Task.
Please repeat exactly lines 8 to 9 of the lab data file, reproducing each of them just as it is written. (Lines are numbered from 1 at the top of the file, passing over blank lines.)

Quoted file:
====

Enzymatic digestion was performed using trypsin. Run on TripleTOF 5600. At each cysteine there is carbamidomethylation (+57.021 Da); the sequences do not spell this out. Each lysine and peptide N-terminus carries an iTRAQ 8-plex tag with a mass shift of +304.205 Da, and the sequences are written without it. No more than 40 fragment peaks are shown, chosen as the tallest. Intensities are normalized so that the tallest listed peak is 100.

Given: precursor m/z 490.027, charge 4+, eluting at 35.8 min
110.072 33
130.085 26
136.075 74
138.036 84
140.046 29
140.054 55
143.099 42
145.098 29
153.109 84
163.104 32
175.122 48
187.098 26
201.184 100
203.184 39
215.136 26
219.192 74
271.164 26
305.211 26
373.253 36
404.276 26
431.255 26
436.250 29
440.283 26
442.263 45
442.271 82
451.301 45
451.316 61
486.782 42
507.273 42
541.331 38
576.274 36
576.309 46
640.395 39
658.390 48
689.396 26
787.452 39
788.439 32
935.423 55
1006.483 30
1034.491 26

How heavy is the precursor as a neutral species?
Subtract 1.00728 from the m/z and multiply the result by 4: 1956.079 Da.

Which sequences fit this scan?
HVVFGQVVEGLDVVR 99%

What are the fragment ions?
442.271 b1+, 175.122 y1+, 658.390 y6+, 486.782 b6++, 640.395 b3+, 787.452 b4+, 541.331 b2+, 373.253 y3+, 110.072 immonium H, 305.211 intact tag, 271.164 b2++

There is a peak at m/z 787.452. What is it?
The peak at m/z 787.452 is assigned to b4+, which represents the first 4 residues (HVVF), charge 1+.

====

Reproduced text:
140.054 55
143.099 42